Sorry you are having this situation OP. I too think you have done the right thing by finishing it. You may well be right in that he is not as weird as some of the posters on here think. I hope you are right and they are wrong but has this guy given you your keys back or even mentioned you getting them back? THAT would be the honourable thing to do I feel. You do not want to wake up in the middle of the night in a dark room with him leering down at you eh?
Even in the event that he gives them back, I would still put some stout bolts on the doors, he may have cloned them. Irrespective of you having the urge to minimise his behaviour, my gut tells me to advise you work to the worst case scenario here that it all. Good luck!

DollyTwat Sun 08-Dec-13 18:07:16

My ex was an ex copper op, he thought he was ABOVE the law

AdoraBell Sun 08-Dec-13 18:25:11

You need To change the locks weather you think people are getting carried away or not.

If he asks why tell him you lost your's. Bear in mind he will only ever know the locks have been changed if he tríes To use his key.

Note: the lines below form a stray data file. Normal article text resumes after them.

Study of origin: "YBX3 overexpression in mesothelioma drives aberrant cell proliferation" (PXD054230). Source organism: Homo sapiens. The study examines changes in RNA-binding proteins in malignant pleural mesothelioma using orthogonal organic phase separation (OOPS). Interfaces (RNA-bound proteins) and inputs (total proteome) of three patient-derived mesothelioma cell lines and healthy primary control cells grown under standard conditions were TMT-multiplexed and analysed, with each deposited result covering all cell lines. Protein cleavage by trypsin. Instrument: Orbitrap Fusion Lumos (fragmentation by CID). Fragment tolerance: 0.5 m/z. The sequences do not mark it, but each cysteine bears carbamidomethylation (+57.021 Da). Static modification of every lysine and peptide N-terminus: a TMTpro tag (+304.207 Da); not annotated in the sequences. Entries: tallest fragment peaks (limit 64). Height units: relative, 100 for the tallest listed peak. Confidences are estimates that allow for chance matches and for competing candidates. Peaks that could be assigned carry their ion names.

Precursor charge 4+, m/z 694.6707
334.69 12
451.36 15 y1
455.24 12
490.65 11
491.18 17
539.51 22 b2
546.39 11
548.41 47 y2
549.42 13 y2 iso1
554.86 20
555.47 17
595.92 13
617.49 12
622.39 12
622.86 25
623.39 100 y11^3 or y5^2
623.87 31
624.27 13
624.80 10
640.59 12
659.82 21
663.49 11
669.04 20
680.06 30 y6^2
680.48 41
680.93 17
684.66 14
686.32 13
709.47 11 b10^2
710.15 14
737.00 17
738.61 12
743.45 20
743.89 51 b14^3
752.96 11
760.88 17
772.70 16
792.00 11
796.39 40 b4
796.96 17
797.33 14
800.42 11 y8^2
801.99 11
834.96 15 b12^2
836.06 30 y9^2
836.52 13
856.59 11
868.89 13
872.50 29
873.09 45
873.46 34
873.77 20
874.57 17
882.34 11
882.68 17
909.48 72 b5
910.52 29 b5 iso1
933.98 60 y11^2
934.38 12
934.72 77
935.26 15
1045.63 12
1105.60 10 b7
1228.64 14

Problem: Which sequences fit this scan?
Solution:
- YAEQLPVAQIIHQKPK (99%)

Don't wait To come home from work and find him sitting in your lounge.

Loopytiles Sun 08-Dec-13 20:08:30

OP yes people might be worrying too much, but let's assume he's joe average and just not the man for you - you still don't owe him your time or further explanation.

In your shoes I would change the locks and review security, just in case.

You might want to think about your boundaries, for example why you went along with him booking expensive things, felt like you had to (a) go with him and (b) pay 50% (when you'd happily not have gone and had no say in the booking). Why you took his very frequent, disruptive phone calls, called him a lot (because he wanted you too), mollified his sulks and things. Introduced him to your DC so early. Didn't tell him that all the present buying was OTT (it would have been totally reasonable to do so btw).

TheCrumpetQueen Sun 08-Dec-13 20:19:08

Yeah, because policemen have never done anything illegal <eye roll>